“Fragile and Fertile”
Those are the words that keep showing up in my notes to churches as I end my greetings with something along the lines of “Know that my prayers are with you in this fragile and fertile time.”
The combination is intentional. Over the years, I have discovered that my most transformative work has occurred when working with people and congregations who find themselves in a fragile position. At the same time, some of my most difficult work has come in working with people and congregations who say they want growth and transformation, but who are essentially comfortable with the status quo. Getting change when people are essentially comfortable, even when they say they want change, is almost impossible!
I remember the annual tradition from my childhood when I first learned about the relationship between fragility and fertility. My dad was locally famous for his over-sized garden in our small suburban backyard plot. My dad grew up on a farm and even when we moved to a cookie cutter neighborhood, he was not able to part with the large garden that supported his family of ten as a child. That garden (that really was the envy of the neighbors) took up over a third of our backyard and was 900 square feet of corn, beans, radishes, lettuce, squash, kohlrabi, potatoes, spinach, tomatoes, peas, carrots, beets, and strawberries.
But I dreaded the spring every year as I my dad drug me out of bed Saturday mornings to till the soil. Shovelful by shovelful we turned over that soil, broke it up and took what was a hard concrete-like bed of soil and turned it into a rich crumbly layer of earth ready act like a womb for waiting seeds. Only later did he learn that a rototiller was just as effective and took one-tenth of the time. But he didn’t discover that in time for me to enjoy lazy Saturday mornings in bed.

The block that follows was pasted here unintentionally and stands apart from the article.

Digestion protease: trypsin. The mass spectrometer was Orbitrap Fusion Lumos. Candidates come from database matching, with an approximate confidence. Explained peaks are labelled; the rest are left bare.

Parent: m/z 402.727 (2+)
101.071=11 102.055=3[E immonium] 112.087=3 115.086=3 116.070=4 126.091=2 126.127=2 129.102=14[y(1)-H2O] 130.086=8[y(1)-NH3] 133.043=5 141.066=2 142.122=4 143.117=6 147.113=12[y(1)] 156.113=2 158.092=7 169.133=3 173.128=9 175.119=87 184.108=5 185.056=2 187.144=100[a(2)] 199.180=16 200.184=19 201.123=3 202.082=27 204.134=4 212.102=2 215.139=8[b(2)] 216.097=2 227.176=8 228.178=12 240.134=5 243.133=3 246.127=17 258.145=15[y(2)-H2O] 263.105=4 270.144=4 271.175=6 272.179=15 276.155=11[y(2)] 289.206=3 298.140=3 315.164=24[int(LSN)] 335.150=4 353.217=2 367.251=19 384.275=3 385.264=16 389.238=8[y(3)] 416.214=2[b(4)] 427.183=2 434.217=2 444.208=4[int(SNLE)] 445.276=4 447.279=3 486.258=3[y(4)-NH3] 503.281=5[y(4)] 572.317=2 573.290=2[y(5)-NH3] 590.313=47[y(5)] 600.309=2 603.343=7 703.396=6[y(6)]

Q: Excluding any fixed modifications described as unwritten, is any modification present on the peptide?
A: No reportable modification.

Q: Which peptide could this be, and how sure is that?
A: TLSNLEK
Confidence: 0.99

I remember to this day that lesson from the earth. Had we tried to plant seeds in the non-receptive hardened soil that emerged from winter snows very few of the seeds my dad threw out would have sprouted. It was only after loosening up the soil, breaking up the clods, and creating a fragile and fertile bed of soil did we have a garden where seeds would grow and sprout and produce. That rich culture of summer goodness only emerged after breaking up the culture of hardened soil.
Of course, this isn’t news to those of us who rely on the stories of the Bible to guide us. The Parable of the Sower in Matthew 13 tells the same story. A farmer went out sow the annual seed. Some of the seed fell on hardened dirt (like the dirt in our garden every spring) and the birds quickly ate it. Some of the seed fell on rocky ground, sprouted quickly but withered in the sun. Some of the seed fell among the thorns and was choked out. Some of the seed fell on soil that had been tilled and broken up and it produced a garden just like my dad’s garden! Rich and full and abundant!
We all know that this is a fragile time. But in the same breath I cannot help but add that this is also a fertile time. I am convinced that the two go together. It was the lesson that I learned as a child as I was forced into the backbreaking work of tilling the soil shovelful by shovelful every spring. It was the lesson I learned in working with juvenile delinquents many years ago—the more fragile they felt about their lives the more they were open to growth and change. It was the lesson I learned in congregations—fragility and fertility almost always go hand in hand.
Know that my prayers are with you in the fragile time.
And know that I will help you take advantage of this fertile moment.
It’s important that we don’t let a good crisis go to waste.
By Rev. Brian Heron, Presbyter for Vision and Mission, Presbytery of the Cascades